Headliner speaks to Lars Tirsbæk, audio expert and lecturer at Denmark’s Sonic College about its sound design programme, the ever increasing number of Atmos projects passing through its doors, and the Merging Technologies kit that is so essential to its offering…
Since opening in 2010, Denmark’s Sonic College has provided a state-of-the-art hub for students looking to embark on a career in sound design to hone their craft and discover the full range of opportunities that exists in art form. From music and film to TV, gaming, and more, the College enables students to explore an array of options and get to grips with the technologies shaping the business.
Here, Tirsbæk discusses trends in sound design, education, and the rise and rise of immersive audio…
Tell us about the origins of Sonic College.
Sonic College is a sound design programme based in Denmark. It is a three-and-a-half-year course where we educate youngsters to become sound designers. Some are looking to work within film and TV, some in game audio, podcasting, music, and public welfare technology. There are lots of different areas we operate in. The college started in 2010 and last September we moved into a brand-new purpose-built campus.
How did you first become involved in sound design?
When I was a teenager, I dreamt of being a keyboard player in a band, so my background is in music. I had taken some pre-conservatory courses, and when applying to join the music conservatory I started thinking about what I really wanted to do, as I love playing music, but I also enjoyed working with synthesizers and creating sounds and playing with things like vocal processing on stage.
Then in 2010 I found this programme had started and I applied. I started in 2011 and finished in 2015, so I’m educated at the college myself. After that, the head of the programme contacted me and asked if I wanted to teach on the programme, because I had done a lot of live sound and worked with sound and music production a lot in general, so I have a good track record in audio. I started as a guest lecturer in recording technologies and music production, and that turned into a full-time position. Then when we moved to the new campus I was put in charge of the build and the studio spec and design.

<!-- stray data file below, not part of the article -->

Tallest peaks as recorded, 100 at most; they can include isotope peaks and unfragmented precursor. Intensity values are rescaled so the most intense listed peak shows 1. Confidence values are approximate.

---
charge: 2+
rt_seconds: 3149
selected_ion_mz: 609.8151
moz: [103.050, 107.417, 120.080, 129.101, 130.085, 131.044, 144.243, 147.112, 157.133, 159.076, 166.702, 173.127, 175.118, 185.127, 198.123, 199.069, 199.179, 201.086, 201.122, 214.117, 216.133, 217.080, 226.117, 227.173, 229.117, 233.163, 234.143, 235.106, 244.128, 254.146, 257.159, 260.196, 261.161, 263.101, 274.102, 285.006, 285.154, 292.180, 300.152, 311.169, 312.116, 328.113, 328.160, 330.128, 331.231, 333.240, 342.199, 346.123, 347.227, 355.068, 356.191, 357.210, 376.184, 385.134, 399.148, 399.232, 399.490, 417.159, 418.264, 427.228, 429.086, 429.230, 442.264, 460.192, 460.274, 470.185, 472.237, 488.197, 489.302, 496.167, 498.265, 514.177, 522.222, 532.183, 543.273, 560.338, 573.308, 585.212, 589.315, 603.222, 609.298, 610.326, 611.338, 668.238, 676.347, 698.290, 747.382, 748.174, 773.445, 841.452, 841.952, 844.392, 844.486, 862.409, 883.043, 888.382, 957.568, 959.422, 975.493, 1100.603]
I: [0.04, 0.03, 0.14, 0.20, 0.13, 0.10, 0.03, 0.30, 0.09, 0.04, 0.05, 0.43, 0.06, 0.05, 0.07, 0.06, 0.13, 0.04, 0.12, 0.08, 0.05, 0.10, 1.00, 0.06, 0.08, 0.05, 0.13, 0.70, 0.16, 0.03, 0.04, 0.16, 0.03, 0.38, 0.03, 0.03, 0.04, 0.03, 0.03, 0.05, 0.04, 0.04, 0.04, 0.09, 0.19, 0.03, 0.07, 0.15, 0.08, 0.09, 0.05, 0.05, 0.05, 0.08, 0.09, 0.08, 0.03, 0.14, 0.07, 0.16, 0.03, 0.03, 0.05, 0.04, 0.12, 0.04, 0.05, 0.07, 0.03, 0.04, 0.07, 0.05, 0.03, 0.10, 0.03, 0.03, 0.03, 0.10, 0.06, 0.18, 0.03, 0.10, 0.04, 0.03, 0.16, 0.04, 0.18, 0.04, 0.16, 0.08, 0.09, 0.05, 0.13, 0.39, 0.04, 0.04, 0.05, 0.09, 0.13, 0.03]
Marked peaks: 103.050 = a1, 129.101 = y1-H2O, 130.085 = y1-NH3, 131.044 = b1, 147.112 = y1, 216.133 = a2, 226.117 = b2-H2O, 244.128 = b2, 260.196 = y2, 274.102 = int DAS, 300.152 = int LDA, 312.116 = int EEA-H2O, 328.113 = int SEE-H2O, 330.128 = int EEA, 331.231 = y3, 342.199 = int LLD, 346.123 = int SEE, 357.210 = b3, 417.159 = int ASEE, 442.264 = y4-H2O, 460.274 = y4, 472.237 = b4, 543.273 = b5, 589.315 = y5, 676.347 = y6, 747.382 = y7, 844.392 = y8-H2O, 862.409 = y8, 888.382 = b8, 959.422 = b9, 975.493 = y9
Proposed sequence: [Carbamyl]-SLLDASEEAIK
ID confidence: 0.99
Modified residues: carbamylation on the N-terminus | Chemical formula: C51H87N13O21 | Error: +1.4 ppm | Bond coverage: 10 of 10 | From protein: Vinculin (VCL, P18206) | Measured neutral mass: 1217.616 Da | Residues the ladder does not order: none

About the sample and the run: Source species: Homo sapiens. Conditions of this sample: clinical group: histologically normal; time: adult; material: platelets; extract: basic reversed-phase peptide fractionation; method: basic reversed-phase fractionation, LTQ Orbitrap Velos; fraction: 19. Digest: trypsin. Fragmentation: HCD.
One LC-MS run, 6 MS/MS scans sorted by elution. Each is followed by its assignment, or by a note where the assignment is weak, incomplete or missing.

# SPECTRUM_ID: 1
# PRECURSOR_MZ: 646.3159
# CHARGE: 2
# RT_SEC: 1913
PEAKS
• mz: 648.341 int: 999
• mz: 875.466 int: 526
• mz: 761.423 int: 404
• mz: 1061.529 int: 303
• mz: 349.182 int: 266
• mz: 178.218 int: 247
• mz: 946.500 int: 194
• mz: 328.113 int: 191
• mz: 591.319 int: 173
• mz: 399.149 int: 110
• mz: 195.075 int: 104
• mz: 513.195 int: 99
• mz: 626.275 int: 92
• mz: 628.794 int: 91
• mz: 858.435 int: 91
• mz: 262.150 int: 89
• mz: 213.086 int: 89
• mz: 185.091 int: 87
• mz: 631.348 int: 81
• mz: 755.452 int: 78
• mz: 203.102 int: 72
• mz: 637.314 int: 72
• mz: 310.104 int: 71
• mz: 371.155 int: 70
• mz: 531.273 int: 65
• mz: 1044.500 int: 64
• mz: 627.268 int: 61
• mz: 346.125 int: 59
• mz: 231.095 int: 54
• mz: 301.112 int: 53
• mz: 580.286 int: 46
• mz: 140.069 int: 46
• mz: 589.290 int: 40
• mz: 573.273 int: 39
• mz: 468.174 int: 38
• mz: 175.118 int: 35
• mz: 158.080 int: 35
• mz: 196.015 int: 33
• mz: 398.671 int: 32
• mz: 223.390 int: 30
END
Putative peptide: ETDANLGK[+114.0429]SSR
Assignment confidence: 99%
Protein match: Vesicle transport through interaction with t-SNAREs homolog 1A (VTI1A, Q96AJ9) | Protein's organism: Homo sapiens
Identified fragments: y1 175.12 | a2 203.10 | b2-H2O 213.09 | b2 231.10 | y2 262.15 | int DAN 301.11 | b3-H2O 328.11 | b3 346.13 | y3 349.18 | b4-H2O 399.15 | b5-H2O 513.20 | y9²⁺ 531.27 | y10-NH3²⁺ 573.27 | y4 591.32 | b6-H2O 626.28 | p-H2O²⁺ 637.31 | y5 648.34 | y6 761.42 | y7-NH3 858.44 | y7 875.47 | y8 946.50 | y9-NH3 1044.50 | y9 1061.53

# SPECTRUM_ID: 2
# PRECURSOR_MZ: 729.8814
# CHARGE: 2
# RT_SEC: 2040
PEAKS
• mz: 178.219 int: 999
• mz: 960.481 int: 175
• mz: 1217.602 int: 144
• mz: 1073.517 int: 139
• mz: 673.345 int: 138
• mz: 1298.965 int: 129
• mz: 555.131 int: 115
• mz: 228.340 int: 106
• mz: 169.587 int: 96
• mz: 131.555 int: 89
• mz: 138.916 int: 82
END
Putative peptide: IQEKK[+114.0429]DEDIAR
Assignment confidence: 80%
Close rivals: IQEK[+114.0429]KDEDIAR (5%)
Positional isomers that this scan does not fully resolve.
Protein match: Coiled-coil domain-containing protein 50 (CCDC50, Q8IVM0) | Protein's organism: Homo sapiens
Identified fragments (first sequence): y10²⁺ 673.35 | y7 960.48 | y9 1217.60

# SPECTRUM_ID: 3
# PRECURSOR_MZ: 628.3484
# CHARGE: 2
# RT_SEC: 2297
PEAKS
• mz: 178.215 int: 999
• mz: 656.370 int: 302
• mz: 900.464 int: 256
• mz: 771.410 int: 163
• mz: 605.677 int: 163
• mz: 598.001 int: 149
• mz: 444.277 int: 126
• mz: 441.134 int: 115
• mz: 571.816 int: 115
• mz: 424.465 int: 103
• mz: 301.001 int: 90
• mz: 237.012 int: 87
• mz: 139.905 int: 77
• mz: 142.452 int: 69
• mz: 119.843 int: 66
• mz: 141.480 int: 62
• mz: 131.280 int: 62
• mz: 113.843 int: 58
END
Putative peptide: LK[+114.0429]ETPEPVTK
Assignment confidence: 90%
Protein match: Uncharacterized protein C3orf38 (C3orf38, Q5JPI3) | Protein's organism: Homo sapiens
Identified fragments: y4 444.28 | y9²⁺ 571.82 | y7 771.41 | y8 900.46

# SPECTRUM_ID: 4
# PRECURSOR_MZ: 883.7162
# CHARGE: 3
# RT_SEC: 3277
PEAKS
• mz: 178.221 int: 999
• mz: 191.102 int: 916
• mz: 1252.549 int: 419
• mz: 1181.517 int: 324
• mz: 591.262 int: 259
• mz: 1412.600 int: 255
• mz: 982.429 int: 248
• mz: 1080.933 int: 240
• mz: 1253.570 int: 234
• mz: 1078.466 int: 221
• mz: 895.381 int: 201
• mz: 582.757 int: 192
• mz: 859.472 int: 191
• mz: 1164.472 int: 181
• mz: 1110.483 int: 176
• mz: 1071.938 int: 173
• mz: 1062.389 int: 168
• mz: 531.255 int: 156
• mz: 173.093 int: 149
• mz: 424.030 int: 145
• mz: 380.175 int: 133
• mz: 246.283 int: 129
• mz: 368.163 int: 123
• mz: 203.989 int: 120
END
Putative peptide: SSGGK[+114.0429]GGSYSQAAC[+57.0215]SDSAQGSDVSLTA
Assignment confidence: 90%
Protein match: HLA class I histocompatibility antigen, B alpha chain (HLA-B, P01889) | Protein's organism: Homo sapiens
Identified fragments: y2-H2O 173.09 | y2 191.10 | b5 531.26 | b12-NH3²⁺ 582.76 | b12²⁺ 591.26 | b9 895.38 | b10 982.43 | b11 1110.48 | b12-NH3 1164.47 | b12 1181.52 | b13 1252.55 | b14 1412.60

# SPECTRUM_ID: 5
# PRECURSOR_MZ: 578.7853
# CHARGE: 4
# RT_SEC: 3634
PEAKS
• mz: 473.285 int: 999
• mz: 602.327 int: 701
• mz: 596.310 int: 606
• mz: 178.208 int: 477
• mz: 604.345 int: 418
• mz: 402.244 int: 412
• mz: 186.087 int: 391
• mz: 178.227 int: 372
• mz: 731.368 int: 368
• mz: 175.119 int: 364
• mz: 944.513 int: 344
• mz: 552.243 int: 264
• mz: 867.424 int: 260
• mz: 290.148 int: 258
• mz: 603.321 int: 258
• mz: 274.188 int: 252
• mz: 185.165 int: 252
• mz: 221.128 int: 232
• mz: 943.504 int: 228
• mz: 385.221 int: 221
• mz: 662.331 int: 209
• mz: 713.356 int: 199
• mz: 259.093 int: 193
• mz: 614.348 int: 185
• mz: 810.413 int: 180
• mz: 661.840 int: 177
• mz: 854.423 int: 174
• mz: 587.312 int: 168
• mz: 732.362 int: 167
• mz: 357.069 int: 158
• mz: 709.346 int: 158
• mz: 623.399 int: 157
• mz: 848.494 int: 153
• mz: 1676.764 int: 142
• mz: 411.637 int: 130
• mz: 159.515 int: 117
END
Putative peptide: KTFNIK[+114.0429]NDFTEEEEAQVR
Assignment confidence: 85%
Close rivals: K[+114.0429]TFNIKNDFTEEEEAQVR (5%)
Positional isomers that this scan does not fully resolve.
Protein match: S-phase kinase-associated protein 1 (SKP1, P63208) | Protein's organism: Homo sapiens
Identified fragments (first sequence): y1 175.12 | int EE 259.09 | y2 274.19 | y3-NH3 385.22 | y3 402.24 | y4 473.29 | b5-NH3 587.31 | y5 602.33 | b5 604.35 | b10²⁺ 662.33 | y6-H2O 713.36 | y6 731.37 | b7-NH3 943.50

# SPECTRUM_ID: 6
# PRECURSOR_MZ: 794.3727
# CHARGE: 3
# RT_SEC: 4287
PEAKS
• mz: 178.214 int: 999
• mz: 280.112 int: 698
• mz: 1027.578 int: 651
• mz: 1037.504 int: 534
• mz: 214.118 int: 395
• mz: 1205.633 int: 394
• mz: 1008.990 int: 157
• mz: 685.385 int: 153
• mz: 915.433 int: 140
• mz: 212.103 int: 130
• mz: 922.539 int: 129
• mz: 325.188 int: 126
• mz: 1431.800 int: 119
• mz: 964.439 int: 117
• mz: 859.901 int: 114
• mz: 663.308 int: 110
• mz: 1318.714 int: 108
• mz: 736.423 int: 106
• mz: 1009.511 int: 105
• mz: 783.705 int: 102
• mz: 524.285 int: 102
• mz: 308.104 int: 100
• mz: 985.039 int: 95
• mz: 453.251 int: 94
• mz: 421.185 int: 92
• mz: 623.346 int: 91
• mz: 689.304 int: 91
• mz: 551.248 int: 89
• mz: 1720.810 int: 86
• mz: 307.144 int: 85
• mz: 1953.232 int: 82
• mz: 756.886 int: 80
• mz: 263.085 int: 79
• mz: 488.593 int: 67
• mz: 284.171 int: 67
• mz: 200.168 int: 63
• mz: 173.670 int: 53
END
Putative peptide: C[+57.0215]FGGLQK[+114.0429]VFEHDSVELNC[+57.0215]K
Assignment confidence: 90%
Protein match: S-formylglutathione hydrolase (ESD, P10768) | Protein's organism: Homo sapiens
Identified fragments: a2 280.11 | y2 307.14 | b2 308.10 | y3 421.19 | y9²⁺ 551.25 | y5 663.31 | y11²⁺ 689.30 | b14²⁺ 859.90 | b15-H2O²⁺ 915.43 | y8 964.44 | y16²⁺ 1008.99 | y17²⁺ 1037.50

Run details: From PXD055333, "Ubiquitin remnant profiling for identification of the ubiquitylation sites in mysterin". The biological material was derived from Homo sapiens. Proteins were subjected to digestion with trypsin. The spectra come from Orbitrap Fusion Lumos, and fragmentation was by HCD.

How has the popularity of the course grown over the years?
For the first two years nobody really knew the programme. But, it turned out there were a lot of young people like me who were musicians who wanted to know different ways of doing music and being creative with sound. In Danish education there was a gap for this. When I started we were 24 students per year, and in 2015 when I completed the course, we had 40 seats per year and there were 150 students applying. We’ve been stable around that figure ever since.
Do you see people joining with a particular sound design vocation in mind?
It starts with music for most of them. Of course, some want to do sound for film or gaming, but mostly it’s people coming from a music background. A lot of them join wanting to be the next big producer for Billie Eilish and people like that. But once they come in and we start to educate them, we tell them about all these different areas where they can work with sound. We ask them in the beginning what they want to do and 75% say they want to work in music, and by the end it’s about 10-20% as they get to see all the different areas in which they can still work in music but it’s for things like film, TV, gaming, interactive design and podcast. We see them explore several different fields.